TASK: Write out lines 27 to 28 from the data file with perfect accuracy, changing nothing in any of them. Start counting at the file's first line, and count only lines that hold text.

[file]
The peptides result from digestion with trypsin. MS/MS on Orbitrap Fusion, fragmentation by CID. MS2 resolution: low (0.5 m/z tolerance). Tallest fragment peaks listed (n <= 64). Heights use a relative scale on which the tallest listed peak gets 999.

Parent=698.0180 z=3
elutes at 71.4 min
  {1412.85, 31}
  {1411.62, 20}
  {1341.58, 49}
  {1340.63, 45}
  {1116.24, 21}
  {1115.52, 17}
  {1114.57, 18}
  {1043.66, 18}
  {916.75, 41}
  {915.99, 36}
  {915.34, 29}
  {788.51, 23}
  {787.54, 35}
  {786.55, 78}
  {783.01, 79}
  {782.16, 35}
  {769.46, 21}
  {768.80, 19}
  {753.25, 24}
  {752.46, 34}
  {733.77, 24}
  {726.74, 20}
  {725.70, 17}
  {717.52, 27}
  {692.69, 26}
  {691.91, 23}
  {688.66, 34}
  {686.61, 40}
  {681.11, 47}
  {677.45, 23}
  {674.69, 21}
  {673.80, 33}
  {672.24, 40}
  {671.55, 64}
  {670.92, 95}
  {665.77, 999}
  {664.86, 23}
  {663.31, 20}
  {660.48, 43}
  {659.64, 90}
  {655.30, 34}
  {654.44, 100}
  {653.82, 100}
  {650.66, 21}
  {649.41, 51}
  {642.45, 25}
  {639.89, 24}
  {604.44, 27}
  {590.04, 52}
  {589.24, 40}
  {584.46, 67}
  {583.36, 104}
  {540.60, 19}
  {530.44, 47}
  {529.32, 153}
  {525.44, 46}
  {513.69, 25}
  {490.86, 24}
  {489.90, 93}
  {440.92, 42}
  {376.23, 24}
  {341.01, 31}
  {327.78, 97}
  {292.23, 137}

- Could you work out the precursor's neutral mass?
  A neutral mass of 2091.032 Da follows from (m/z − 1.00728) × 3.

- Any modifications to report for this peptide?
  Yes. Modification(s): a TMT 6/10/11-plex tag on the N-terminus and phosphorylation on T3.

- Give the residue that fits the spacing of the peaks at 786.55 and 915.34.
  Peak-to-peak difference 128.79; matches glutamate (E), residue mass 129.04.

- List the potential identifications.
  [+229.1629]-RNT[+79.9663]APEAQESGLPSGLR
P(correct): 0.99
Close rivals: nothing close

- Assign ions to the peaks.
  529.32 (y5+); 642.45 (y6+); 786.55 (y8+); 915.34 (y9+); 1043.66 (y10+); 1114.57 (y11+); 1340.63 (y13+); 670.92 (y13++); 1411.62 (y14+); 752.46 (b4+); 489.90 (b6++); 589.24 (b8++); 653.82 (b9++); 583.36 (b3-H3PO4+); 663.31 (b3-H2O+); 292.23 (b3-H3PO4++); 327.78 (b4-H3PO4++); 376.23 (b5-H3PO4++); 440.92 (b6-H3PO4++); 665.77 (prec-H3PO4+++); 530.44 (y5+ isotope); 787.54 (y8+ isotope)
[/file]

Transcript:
  {717.52, 27}
  {692.69, 26}